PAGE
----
How To Roll A Lawn | The Ultimate Guide

There are many different opinions on the practice of rolling out your lawn.

Some say it will damage the topsoil and harm grass growth. Others argue it helps ensure an even lawn, and is necessary to do in the spring.

In this guide, we’ve explained how to roll a lawn without damaging it. We’ve also looked at when you should consider rolling your lawn, and when to avoid doing so.

How to roll a lawn

Lawn roller on some grass.
Photo by Dave Thompson licensed under CC BY-SA 2.0.

The first thing you’ll need to do is get a roller. You don’t want it to be too heavy, otherwise you could risk damaging your lawn.

There are a few types of roller to choose from:

  • Concrete rollers: very common, but also very heavy. Durable but could be too heavy for many back garden lawns.
  • Steel rollers: similar to concrete but can rust in wet weather. Generally more expensive, but can offer a slightly smoother surface.
  • Poly (plastic) rollers: made of a type of plastic that works for rolling lawns. Normally filled up with water or sand to add weight. Probably the best choice if you don’t want a roller that’s too heavy.

Some lawn mowers come with rear rollers. These are quite small rollers, designed specifically to help you mow stripes. They are not normally heavy enough to roll the soil itself and make your lawn flatter. If your aim is to actually roll your lawn, rather than just bending the grass blades, then you’ll need a proper roller – a rear roller won’t be heavy enough.

Next, check the ground isn’t too wet. You want it to be damp, but not completely wet, and not frosty either. If there is frost, wait for it to thaw.

If you roll wet soil, you could compact the soil too much, which will hinder grass growth. Compacted soil has poor drainage, and reduced airflow, which will harm your grass.

Likewise, you want to avoid rolling clay soils. If your soil has a high clay content this will also encourage it to compact when rolled, even when not particularly wet.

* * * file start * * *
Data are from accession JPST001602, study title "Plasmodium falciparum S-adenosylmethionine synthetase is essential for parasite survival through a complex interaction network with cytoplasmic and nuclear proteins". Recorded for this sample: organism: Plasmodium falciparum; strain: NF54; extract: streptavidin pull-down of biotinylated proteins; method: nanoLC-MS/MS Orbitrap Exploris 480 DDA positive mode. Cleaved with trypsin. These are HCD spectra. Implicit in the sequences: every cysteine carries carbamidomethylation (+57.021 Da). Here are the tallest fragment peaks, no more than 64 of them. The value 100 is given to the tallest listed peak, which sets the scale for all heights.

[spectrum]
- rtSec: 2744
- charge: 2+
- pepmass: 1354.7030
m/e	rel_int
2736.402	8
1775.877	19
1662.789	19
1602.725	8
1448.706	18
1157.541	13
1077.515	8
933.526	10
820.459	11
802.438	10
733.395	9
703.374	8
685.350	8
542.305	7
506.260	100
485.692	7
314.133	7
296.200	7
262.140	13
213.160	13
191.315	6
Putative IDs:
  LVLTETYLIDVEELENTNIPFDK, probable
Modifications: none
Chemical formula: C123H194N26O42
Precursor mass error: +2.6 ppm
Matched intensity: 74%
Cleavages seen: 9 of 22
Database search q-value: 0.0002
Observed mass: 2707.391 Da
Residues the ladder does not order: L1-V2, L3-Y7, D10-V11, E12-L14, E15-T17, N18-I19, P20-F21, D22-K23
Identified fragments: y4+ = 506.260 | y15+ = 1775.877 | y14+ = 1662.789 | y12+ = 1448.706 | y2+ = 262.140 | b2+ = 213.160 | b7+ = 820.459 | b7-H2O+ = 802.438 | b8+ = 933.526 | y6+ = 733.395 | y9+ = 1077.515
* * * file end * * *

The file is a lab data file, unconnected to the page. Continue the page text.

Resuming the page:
Roll the lawn in a consistent pattern so that you only go over each area once. Maintain a slow walking pace, and ensure to keep this pace consistent while you roll out the entire lawn.

Can I drag the roller behind a vehicle?

If you have a large lawn and the right equipment, you should be able to drag your roller behind a vehicle like a quad bike or tractor.

Use a heavier roller, such as a concrete or steel option, to ensure it stays on the ground consistently. And check that it’s attached securely – you will likely need a special roller with a tow bar attachment to ensure it stays in place.

Obviously, a quad bike will require a much smaller roller than a tractor. You want to buy a roller the right size to ensure you can drag it at a consistent pace (about walking speed).

When to roll a lawn

Freshly rolled lawn.

Contrary to popular belief, you don’t want to roll your lawn every year.

Rolling is typically done by farmers, when they’ve had animals in a paddock making the ground uneven. Horses can do this, for example by stepping on wet ground.

However, there are situations where you might want to roll the lawn in your back garden.

Due to bumps caused by animals

Your lawn might be made uneven animals, even if you don’t have horses in the yard. For example, mole hills and tunnels can be a problem in certain parts of the UK.

In this case, you could consider rolling your lawn once the lawn becomes very uneven. However, you should also consider addressing the underlying mole or animal issue to prevent having to roll the lawn again in the near future.

Due to bumps caused by the weather

Frosty grass.

When temperatures fluctuate rapidly, especially in winter, this can cause something known as soil heaving.

Basically, soil heaving is when the ground begins to rise due to wet soil freezing and then thawing. It occurs when you have alternating periods of rain and frost over a short period of time.

By rolling your lawn, you can flatten it again to reduce the effects of soil heave.

After seeding a lawn

When seeding an existing lawn, or planting new seeds, you can roll the ground to press the seeds into the soil.

This is common practice, and can be a big help in improving your germination rate.

After sodding a lawn

Grass sods used on a farm.

Similarly, when sodding a lawn, you can roll it out to press the sod into the turf and encourage faster grass growth.

However, like when seeding a lawn, you want to avoid doing this if it has rained heavily after sodding. If the soil is wet, this will encourage the roots to embed into the soil naturally.

 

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